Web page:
There are two major categories of forecast models: hydrostatic like the GFS (the basis of 7Timer!) and non-hydrostatic (e.g. ECMWF, NEMS). The former is faster to calculate, so it is calculated every 6 hours, while the latter, available every 12 hours, can have more resolution which is good for uneven terrain. The computationally intensive non-hydrostatic models apart from being produced every 12 hours are only available at high resolutions for specific (“popular”) parts of the world. For example, if you are located in Central Europe the highest resolution model available is the 4km NEMS by Meteoblue, which is accounting for slopes/peaks better than the lower resolution models and could provide more accuracy. However, the GFS (7Timer!) can have more recent data, as it is refreshed at twice the speed, which might correct a bad prediction faster. Because of how different the two models are, each is better at detecting specific features, so the suggestion is that you follow at least two forecasts, one based on a hydrostatic model (may I suggest Xasteria), another based on a non-hydrostatic model (e.g. Meteoblue – its webpage is available as an alternative source on Xasteria). Note that apart from “forecasts”, there are also “nowcasts”, which are short-term predictions based on an extrapolation of current weather measurements and they can be more accurate than forecasts for the next couple of hours, but forecast models perform better 3+ hours in the future.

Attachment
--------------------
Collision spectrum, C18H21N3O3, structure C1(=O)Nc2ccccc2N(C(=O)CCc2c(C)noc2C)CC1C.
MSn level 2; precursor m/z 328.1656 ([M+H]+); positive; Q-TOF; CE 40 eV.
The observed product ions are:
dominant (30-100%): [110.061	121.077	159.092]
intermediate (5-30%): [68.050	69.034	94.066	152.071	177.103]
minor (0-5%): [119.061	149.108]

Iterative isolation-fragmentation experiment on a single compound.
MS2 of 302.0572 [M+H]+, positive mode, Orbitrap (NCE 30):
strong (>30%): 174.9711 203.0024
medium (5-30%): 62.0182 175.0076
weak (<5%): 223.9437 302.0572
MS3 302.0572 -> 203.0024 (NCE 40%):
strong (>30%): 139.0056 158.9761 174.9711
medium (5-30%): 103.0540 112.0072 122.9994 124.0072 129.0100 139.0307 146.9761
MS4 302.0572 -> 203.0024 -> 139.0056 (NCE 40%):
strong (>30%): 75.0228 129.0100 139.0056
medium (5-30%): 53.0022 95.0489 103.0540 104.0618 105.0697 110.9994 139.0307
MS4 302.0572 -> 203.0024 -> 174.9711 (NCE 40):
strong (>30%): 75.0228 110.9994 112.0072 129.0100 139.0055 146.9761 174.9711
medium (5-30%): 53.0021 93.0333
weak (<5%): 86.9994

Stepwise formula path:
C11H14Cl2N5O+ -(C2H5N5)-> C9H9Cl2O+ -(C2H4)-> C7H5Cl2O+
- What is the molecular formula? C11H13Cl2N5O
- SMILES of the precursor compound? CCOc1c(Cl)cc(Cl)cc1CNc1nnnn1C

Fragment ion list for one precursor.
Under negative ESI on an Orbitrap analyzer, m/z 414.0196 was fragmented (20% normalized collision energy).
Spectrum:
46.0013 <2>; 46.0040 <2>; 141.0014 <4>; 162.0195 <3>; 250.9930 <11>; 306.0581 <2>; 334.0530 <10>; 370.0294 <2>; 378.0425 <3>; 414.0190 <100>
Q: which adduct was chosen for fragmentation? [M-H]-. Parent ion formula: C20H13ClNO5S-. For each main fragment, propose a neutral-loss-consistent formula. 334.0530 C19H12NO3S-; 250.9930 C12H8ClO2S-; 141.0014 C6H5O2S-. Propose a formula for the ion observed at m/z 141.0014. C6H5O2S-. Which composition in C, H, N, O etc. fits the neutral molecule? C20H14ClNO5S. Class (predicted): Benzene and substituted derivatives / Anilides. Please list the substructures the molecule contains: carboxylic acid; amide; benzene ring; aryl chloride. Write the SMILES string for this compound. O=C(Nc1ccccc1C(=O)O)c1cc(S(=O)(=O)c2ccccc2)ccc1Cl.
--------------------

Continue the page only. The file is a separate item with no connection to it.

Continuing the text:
- How do I switch to language XXX?
Xasteria currently has support for English, French (translation by Damien Kusior) and Greek and iOS will automatically load the language that is set on your phone. If you want to set your phone to a language Xasteria does not support (e.g. Spanish, Chinese etc), but also “choose” specifically one of the Xasteria languages, then first switch your device language to the Xasteria language you prefer, which will make Xasteria load into that, and then switch it back to the unsupported language.
- What is the altitude correction?
This is something you should normally leave “off”, even on mountainous regions. However, if you are on the top of a steep mountain, it is likely that the resolution of the forecast system (about 20km) is not enough to give you readings specifically for the peak you are on. This will become obvious if you notice the Xasteria temperature reading being much higher than the actual temperature at your location. In that case you can try the +2 km correction (or the +7 km in a couple of places in the world).
- How can “seeing” be good when it is cloudy?
Astronomical seeing is worse when there are layers in the atmosphere with temperature differences that cause turbulence and is not directly related to cloud cover. Cloudy sky with good seeing simply means that you could potentially get very clear views between gaps in the clouds.
If you have any questions or problems with your app, the quickest solution is to use the Contact page to write directly to the developer. Or you can post your suggestions, questions in the comments below